|Publication number||US5478645 A|
|Application number||US 08/295,139|
|Publication date||Dec 26, 1995|
|Filing date||Aug 24, 1994|
|Priority date||Aug 30, 1993|
|Also published as||CA2167381A1, DE69406669D1, DE69406669T2, EP0716630A1, EP0716630B1, WO1995006561A1|
|Publication number||08295139, 295139, US 5478645 A, US 5478645A, US-A-5478645, US5478645 A, US5478645A|
|Inventors||Clifford C. Chang|
|Original Assignee||E. I. Du Pont De Nemours And Company|
|Export Citation||BiBTeX, EndNote, RefMan|
|Patent Citations (8), Referenced by (9), Classifications (16), Legal Events (5)|
|External Links: USPTO, USPTO Assignment, Espacenet|
This is a continuation-in-part of application Ser. No. 08/114,273 filed Aug. 30, 1993, now abandoned.
The present invention relates generally to multilayer packaging structures which: 1. have a relatively broad heat seal temperature (i.e. about 90° C. to about 200° C.), and 2. provide an easy open seal (i.e., less than about 250 grams/inch peel strength), even at very high heat seal temperatures (i.e. above about 150° C.). More specifically, the fills of the present invention are preferably multilayer structures comprising: 1. a support film, such as polyester; 2. an olefinic (homopolymer or copolymer) interface layer, such as olefinic polymer (including olefinic copolymers); and 3. a heat seal outer layer.
Poly vinylidene chloride ("PVDC") coated polyester fills are known and are often used as heat-sealable packaging fills. However, halogenated fills and coatings are increasingly coming under environmental attack and are being subjected to increasing government regulation.
One possible solution to these problems is to replace the PVDC heat seal coating with other heat seal compositions. However, many heat seal compositions can be problematic. For example, copolyesters generally have a relatively narrow heat sealing range: 1. below this range the packaged product may have a tendency to leak; and 2. above this range, the packaged fill can be difficult to open or be subject to unwanted tearing when heat seals were pulled apart.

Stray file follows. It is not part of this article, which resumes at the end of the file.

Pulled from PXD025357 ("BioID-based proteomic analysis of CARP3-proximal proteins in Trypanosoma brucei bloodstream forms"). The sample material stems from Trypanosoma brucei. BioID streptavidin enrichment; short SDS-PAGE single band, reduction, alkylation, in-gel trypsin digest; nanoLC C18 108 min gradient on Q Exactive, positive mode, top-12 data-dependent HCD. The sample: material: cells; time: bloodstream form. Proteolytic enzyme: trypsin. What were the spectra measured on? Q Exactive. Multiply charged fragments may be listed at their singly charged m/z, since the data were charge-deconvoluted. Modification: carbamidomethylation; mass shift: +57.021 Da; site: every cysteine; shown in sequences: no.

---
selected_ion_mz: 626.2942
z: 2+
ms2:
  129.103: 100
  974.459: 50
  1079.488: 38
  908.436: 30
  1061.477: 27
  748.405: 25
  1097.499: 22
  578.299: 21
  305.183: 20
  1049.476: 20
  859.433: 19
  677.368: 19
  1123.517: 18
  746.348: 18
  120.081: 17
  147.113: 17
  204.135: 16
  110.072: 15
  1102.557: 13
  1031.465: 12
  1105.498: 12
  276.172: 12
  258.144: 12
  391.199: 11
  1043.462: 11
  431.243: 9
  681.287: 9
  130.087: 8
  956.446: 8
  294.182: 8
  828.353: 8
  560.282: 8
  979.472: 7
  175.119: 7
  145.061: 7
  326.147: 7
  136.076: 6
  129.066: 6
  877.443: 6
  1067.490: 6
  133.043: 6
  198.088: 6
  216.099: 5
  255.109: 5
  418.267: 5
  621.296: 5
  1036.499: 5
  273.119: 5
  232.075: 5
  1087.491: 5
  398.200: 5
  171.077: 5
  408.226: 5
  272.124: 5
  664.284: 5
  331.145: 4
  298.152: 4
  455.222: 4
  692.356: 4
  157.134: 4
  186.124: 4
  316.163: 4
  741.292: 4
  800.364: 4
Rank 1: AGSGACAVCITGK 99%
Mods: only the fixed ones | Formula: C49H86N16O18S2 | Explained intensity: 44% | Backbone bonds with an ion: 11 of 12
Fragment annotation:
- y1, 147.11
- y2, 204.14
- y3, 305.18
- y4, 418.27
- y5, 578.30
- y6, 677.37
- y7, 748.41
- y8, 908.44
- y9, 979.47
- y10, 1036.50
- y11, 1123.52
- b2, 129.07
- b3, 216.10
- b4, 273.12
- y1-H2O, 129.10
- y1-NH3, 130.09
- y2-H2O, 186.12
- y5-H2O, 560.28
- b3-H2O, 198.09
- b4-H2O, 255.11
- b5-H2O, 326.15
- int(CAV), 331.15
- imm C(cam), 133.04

The present invention is an innovative solution to the above problems.
The present invention is directed to a novel and improved multilayer film comprising:
1. heat seal layer;
2. a break away interface layer which delaminates at a peel strength of less than 250 g/in, independent of heat seal temperature;
3. a support layer.
Once a heat sealing temperature is applied, the film's peel strength is advantageously limited by the interface layer, i.e., the interface layer will delaminate at a peel strength of less than about 250 grams per inch, notwithstanding the peel strength of the heat seal layer. Hence, the film can be used in a wide range of heat seal application, and the resulting heat seal will be effective in protecting the product but not so strong as to frustrate consumers as they attempt to open the package.
The support layer can be virtually any material capable of carrying the interface layer and heat-seal layer without interfering with the intended function of those two layers. The preferred support layer comprises polyester, most preferably biaxially oriented poly(ethylene terephthalate) ("oriented PET").
Useful polyester films of the present invention can be manufactured from various thermoplastic polyester resins, such as:
1. polyethylene terephthalate, polytetramethylene terephthalate,
3. polyethylene, 2,6-napthalate,
4. poly-1,4-cyclohexylene dimethyl terephthalate,
5. and the like Polyester copolymers may also be used, such as:
1. polyethylene terephthalate/isophthalate,
2. polyethylene terephthalate/adipate,
3. polyethylene terephthalate/sebacate,
4. polyethylene terephthalate/sulphoisophthalate,
5. polyethylene terephthalate/azelate,
6. and the like.